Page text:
“Chik Chak Shabbat,” by Mara Rockliff; illustrated by Kyrsten Brookner. (Candlewick Press; $15.99.) This charming story is set in an apartment building where inhabitants of all types observe Shabbat, the Jewish sabbath, with Goldie Simcha, the lady in 5-A. Every Saturday Goldie cooks up a pot of cholent, the traditional Shabbat stew, and sits down to enjoy it with her neighbors. Then, one Friday, Goldie gets sick. No cholent for Shabbat! Neighbors come to the rescue, and an international Shabbat feast ensues. Rockliff’s appealing story is sweet, and Brookner’s paint-and-collage illustrations carry it along beautifully, most especially in her portrayals of Goldie’s diverse neighbors. Add to this a recipe for cholent on the last page, and you’ve got a delicious winner of a book.
“Very Little Red Riding Hood,” by Teresa Heapy; illustrated by Sue Heap. (Houghton Mifflin Harcourt; $16.99.) This update of the classic tale still includes Red Riding Hood, the Wolf and Grandma, but that’s pretty much where the similarity ends in this delightful retelling by Teresa Heapy and Sue Heap. In this version, Red dons the hood; the Wolf wears a topcoat and scarf; and Grandma is stylish in yellow pants and a sweater. Wolf and Red show up at Grandma’s and, after a couple of brief, upsetting episodes (no blood, no gore, no one eaten), everyone gets along swimmingly. Heapy’s story, told with Brit élan, is charming, and Heap’s illustrations are entertaining accompaniment, indeed.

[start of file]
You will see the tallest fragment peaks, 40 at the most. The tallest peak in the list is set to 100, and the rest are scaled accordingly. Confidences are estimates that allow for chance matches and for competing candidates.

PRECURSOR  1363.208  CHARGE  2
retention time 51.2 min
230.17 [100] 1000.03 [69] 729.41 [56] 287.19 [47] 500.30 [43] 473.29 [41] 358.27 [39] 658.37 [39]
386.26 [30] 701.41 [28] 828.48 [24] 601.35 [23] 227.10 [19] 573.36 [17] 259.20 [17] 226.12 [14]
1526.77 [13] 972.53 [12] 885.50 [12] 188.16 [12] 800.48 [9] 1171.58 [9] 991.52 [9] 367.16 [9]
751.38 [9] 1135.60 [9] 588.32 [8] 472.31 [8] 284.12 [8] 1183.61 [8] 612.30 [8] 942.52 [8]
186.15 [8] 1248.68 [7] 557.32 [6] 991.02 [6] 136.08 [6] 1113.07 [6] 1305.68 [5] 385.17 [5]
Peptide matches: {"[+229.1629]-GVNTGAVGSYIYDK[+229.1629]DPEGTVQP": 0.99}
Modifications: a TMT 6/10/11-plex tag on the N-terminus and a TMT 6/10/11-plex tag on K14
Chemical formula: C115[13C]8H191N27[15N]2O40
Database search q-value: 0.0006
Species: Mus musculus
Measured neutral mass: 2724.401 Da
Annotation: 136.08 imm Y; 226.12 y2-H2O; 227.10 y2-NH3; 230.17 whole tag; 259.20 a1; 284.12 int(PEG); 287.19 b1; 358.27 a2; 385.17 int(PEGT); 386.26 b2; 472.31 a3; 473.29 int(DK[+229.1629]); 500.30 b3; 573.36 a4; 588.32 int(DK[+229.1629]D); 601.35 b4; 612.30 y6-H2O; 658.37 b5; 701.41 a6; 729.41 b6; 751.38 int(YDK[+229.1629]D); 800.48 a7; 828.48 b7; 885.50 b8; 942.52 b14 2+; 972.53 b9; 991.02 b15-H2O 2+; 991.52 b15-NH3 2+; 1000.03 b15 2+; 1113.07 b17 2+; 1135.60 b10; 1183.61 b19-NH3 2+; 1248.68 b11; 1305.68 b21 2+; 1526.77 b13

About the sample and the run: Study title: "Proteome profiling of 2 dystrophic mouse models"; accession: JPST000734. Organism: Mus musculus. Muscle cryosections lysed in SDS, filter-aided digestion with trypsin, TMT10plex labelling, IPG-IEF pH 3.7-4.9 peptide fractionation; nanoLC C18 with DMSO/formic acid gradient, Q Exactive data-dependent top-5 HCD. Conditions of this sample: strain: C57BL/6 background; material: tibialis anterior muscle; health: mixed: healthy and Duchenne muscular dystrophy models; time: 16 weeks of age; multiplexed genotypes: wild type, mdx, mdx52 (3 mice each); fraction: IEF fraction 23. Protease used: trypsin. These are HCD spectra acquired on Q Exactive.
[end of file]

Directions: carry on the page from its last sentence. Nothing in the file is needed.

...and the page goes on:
L.K. Hanson is a Twin Cities artist and writer and a former artist for the Star Tribune.